Causes of second trimester loss
In this section we list the main known causes of second trimester loss. Some can cause earlier losses too. Others may cause a problem after 24 weeks of pregnancy as well as before.
You may never know what caused your loss, but it’s important to know that it is very unlikely to be due to anything you did or didn’t do. Most miscarriages, at whatever stage, happen because of a problem in the baby’s development.
Chromosome or genetic abnormalities
A baby’s chromosomes are formed when the egg and sperm meet at conception. The baby receives half its chromosomes from each parent. Sometimes things can go wrong at this time and may result in the baby having the wrong number of chromosomes, or an individual chromosome may be too long or too short.
This can cause an abnormality which may cause an early miscarriage, but sometimes the baby dies later in pregnancy or shortly after birth. However, some babies with genetic or chromosome abnormalities survive.
Examples of chromosome or genetic abnormalities are Downs Syndrome, Patau Syndrome, Edwards Syndrome and Turner Syndrome.
If a chromosome abnormality is suspected as a cause of a loss, it may be possible to confirm this, or rule it out, by checking the baby’s chromosomes from blood, skin or the placenta.
In most cases a chromosome or genetic abnormality occurs by chance, but occasionally it is inherited from a parent. It is possible to check the parents’ chromosomes through blood tests. This information can help identify the risk of a similar problem happening again.
If there is an increased risk, you may be referred to a specialist to have tests and perhaps given advice about future pregnancies.
These are problems in the baby’s body, for example spina bifida or a congenital heart defect, (when the heart doesn’t form correctly). These are sometimes seen on an ultrasound scan, but sometimes they are only discovered after the baby is born.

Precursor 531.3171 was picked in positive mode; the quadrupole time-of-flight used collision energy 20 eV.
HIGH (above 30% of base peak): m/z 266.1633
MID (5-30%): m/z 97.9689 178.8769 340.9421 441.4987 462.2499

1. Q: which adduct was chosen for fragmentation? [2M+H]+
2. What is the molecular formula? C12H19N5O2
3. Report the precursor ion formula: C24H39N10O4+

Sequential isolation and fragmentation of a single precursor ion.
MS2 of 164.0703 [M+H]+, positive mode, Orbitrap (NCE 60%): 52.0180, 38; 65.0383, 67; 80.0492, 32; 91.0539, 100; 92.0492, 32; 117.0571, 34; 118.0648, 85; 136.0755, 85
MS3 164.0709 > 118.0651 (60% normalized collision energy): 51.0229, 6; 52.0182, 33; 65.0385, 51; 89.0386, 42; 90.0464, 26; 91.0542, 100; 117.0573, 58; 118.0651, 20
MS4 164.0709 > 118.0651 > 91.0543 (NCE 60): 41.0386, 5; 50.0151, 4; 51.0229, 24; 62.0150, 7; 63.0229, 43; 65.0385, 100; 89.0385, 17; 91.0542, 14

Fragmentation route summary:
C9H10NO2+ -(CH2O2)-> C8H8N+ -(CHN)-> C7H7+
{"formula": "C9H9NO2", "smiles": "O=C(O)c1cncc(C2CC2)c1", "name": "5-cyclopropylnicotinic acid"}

If your baby is found to have this kind of problem, you should be offered genetic counselling so that you can find out more about the chances of it happening again.
Problems with your womb (uterus) or cervix
An unusually shaped womb (uterus) can cause a late loss. Doctors sometimes suggest an operation to correct the shape of the womb but this isn’t always possible or recommended.
Problems with the cervix (the neck of the womb) can also cause late loss. The cervix should stay tightly closed during pregnancy. But if it is weakened for some reason, it may open as the baby grows bigger, causing a very early birth.
If your doctor thinks this might be the reason for your loss, they may suggest that you have a strengthening stitch, called a cervical stitch, in your next pregnancy. This is usually done under a general anaesthetic at 13 or 14 weeks of pregnancy.
The Royal College of Obstetricians & Gynaecologists publishes a very helpful patient leaflet on cervical stitch here.
Some infections can cause a second trimester loss, either by infecting the baby or by infecting the amniotic fluid (the liquid around the baby).
Infections directly affecting the baby include parvovirus, cytomegalovirus (CMV), listeria and toxoplasmosis. Infections like these in one pregnancy do not increase the risk of them happening in a future pregnancy.
Infections of the amniotic fluid can happen when bacteria (germs) that normally live in the vagina get into the womb. One example is bacterial vaginosis (BV), a common infection which has been associated with premature (early) labour.
Antiphospholipid Syndrome (APS)
APS is a condition that increases blood clotting. It is sometimes called “sticky blood syndrome” or Hughes syndrome.
If blood clots too easily during pregnancy, it can cause early or late loss, as well as other pregnancy problems.
If you are found to have APS, you will usually be treated with low-dose aspirin and possibly another blood-thinning drug called heparin in your next pregnancy.
There is more detail in our leaflet Antiphospholipid Syndrome (APS) and pregnancy loss.
Finding out more
Investigations You may be offered some tests or investigations for you or your baby after your loss and you might need time and more information before making any decisions. We talk more about investigations here.
Research Doctors and researchers are continuing to try to understand more about the causes of second trimester loss and very early birth (often called pre-term birth) and whether there are treatments that might help. You might be asked to help with research because of your experience, either during your loss or afterwards. In all cases, you should be given clear information about what taking part means and given time to think about whether or not you want to be involved. It will always be your decision.
On the next page, we talk about signs and symptoms and the physical process of second trimester loss: labour and birth